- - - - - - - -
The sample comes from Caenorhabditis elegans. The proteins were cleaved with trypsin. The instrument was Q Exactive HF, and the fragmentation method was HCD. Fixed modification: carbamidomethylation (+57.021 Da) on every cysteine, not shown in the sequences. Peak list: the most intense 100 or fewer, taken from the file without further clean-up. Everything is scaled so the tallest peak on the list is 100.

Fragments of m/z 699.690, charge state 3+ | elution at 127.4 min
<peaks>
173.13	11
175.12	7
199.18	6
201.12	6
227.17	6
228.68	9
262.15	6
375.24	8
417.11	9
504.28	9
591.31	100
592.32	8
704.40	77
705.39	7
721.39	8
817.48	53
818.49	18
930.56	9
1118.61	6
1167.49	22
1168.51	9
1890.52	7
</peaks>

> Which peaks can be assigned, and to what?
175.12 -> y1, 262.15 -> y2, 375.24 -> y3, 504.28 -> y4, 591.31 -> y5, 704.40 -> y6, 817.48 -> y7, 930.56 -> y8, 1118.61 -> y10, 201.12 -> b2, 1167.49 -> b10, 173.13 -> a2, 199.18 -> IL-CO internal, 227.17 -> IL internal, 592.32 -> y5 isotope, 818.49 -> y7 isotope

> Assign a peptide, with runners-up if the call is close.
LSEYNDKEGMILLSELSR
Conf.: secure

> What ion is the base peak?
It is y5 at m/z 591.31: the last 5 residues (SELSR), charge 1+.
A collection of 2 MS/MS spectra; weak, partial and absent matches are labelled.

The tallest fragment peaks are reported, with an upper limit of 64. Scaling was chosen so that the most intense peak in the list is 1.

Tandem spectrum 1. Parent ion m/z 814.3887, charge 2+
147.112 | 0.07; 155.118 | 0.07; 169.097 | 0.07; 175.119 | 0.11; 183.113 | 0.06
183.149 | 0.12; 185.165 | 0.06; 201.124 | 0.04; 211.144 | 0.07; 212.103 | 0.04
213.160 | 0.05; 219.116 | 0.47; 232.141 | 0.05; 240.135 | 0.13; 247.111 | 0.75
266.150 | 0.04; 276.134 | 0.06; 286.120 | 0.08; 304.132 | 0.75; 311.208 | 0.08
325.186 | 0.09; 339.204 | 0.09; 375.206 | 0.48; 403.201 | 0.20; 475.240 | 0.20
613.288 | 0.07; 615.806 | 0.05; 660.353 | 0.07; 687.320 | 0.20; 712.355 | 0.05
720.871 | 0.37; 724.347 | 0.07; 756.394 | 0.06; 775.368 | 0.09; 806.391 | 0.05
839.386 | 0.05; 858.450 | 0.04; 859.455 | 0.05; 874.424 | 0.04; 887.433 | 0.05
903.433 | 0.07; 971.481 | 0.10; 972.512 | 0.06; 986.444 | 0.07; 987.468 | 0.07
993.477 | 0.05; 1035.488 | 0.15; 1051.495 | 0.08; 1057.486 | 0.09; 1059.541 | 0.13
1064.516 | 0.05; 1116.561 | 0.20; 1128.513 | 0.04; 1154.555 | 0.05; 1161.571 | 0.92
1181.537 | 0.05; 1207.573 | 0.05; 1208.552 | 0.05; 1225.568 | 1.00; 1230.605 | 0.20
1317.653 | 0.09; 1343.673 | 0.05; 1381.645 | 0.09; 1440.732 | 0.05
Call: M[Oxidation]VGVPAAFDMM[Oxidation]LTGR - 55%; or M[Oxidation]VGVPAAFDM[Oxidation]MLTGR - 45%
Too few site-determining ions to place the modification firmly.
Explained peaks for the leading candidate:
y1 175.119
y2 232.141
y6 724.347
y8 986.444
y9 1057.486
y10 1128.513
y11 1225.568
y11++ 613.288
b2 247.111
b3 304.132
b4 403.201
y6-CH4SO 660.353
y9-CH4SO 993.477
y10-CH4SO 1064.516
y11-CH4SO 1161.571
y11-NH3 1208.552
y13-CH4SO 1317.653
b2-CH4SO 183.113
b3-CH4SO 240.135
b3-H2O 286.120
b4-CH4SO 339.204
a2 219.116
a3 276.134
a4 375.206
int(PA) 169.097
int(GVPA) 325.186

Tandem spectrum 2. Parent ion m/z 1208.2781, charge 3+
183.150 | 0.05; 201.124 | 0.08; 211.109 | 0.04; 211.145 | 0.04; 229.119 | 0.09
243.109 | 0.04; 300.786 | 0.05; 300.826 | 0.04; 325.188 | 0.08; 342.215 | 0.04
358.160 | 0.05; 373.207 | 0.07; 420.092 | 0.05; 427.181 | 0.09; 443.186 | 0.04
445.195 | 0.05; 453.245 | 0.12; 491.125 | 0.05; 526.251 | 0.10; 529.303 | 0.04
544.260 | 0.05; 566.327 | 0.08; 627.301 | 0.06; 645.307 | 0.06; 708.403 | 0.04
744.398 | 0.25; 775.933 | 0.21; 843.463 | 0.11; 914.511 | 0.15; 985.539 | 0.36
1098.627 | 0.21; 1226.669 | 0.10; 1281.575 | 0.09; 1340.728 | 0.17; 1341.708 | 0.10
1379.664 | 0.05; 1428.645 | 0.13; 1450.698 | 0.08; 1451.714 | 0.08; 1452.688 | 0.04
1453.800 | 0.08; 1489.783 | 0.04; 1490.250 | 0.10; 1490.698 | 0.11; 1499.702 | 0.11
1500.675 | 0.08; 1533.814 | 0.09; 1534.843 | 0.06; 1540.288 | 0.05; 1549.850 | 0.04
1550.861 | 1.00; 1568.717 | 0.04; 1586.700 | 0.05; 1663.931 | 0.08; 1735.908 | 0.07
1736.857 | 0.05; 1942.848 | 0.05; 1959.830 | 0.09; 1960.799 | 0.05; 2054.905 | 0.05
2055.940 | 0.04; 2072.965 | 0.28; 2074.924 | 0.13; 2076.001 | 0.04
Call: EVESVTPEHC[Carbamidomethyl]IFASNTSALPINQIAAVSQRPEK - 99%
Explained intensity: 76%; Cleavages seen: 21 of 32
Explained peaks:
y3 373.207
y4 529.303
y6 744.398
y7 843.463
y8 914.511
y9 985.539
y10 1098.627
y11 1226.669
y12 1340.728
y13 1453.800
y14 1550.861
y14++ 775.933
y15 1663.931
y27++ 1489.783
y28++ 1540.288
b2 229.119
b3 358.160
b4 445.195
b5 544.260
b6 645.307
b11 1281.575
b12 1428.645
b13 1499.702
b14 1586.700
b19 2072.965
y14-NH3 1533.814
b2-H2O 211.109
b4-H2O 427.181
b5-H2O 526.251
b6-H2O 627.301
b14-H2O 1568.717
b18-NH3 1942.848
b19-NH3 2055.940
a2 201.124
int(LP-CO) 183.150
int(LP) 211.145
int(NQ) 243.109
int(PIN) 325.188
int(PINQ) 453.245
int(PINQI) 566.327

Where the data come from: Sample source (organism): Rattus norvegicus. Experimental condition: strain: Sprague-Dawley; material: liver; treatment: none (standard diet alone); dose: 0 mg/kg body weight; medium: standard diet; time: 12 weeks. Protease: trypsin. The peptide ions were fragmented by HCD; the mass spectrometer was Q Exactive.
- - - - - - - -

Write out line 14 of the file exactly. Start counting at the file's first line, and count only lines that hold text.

591.31	100